There for awhile a lot of filming was taking place in Chicago. Nowadays whenever I see a film that was shot there (The Fugitive, Blues Brothers, Dillinger) I see a bunch of people I know from that community. They have a line here, a line there. Small roles, one liners, cameos. People I know to be terrific actors. People I've seen do just awesome work on stage in front of about 12 people. And their claim to fame is saying, "He went thataway" in a big money hollywood movie.

After all is said and done, Chicago has become a 'friends and family' city, theatrically speaking. While living there I realized that the audience usually consisted of other actors and family members coming to see little Timmy act. To be fair, a lot of times this is also true of the 99-seat 'pay to act' venues in Los Angeles. Nothing wrong with that, I suppose, but is that really why any of us do this? I don't think so. Being a serious actor in Chicago eventually becomes a parody of the business itself. "You should have seen my Biff Loman at 'Grandpa's Strasberg Institute of Serious Acting' down on Addison Street. It was incredible!"

There are pitfalls everywhere in this business. I'm sort of picking on Chicago right now, but that city is certainly not alone when it comes to living a life of the mind in theatre. The bottom line is, if you're not sure you're 'ready' for NY or LA so you go to Chicago to 'get ready,' well, it's a cop out. Either you're good or you're not. A few years of storefront theatre is not going to make a difference.

See you tomorrow.

1 comment:

John Wehrman said...

You do have some valid points. And I have a lot of respect for someone who spent ALOT of time in all three major cities. However, your perspective on the business on a whole seems INCREDIBLY OUTDATED. It seems you are perptrating the false idea of a "brass ring" existing in NYC or LA; if it ever did.... Sure perhaps there was a fleeting glimpse of the fairytale story of the unkown being "discovered" in the 80's (i.e. Tom Cruise, Brad Pitt).

But what you seem to not understand is that Hollywood, and certainly not NYC, are not in the business of discovering the next big thing. That ended in the 90's. I don't think I need to illustrate countless unnecessary examples of evidence. They are looking for a brand that will keep them in business and protect their coveted real estate assets. That's it. Aaron Spelling's ilk need to protect his mansions and wealth and they do so by processing the same garbage. How's that for "friends and family"? If you look at the TV/Film screen, you see a collage of faces and bodies that might as well be the same person. It's no coincidence, it's a brand sold to Joe American to affirm/reinforce middle class consumerism. The days of the "great actor" and the movie star are done.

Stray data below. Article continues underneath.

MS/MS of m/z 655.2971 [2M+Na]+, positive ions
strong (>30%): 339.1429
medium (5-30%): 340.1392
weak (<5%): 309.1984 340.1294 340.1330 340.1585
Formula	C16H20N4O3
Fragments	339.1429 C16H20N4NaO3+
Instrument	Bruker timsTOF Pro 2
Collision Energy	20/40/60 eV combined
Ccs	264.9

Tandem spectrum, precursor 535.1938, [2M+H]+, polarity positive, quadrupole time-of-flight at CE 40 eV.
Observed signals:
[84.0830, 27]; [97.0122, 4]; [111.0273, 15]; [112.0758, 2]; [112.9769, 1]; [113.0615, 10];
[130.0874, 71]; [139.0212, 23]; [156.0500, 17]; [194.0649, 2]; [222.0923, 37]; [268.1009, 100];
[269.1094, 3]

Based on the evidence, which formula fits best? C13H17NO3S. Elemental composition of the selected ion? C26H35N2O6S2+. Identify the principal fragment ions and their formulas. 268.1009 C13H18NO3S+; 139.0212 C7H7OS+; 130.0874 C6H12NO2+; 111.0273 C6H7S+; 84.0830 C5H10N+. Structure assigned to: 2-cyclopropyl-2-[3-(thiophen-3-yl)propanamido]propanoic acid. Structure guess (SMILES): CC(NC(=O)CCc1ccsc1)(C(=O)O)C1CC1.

That being said I still believe, despite my own gripes, Chicago to be the greatest city for theatre and acting. I can say this with a grain of confidence having lived there for four years and one year in NYC. This is evident in the fact that NYC has imported a number of shows that originated in Chicago. NYC buys great plays, they no longer make them. Broadway theatres have become souless hotels whereby producers rent them out in hopes of luring the toursits away from an oversized Olive Garden to spend $150 on a workshop production that has no artistic merit (I'm looking at you Spiderman). I saw a horrendous new play from Martin McDonagh starring Christopher Walken, Sam Rockwell, Zoe Kazan and Anthony Mackie. That play would have never made it past the negotiation table if it was to star Joe Bus Driver or "Little Timmy".

And the many new plays that are produced in NYC are nothing more than an enlogated soap opera episode because that's what producers think the public likes and because they're CHEAP to produce. Or it's a flimsy one act that Hipster Jones wrote with his friends in his Williamsburg loft (biting sarcasm).

I am one of those actors you refer to that moved to Chicago to break my teeth in. And I'm glad and proud I did. It gave me an aesthetic to value my work by and the community I take part in wherever I am as an actor. It taught me the value of what it means to be part of an ensemble rather than outright aiming for a "brass ring" that doesn't exist. (Though if any producers or agents are reading this, I'm more than happy to wear it). It taught me to not be fooled into the cheap celebrity worship of NYC theatre. I felt sorry for my NYC actor friends who thought McDonagh's new play was "AMAZING". I felt sorry for them because they didn't see The Cherry Orchard at Steppenwolf or In a Dark Dark House at Profiles Theatre. Or how about Unchanging Love at The Artistic Home. These were the performances/productions that still serve as my first teachers in great acting.

I believe it to be very necessary for any actor to at some point live in all three cities, if one can, to understand and appreciate the community they are taking part in. And on a final note, I can assure you that hardly any of the cab drivers in Chicago are aspiring actors these days.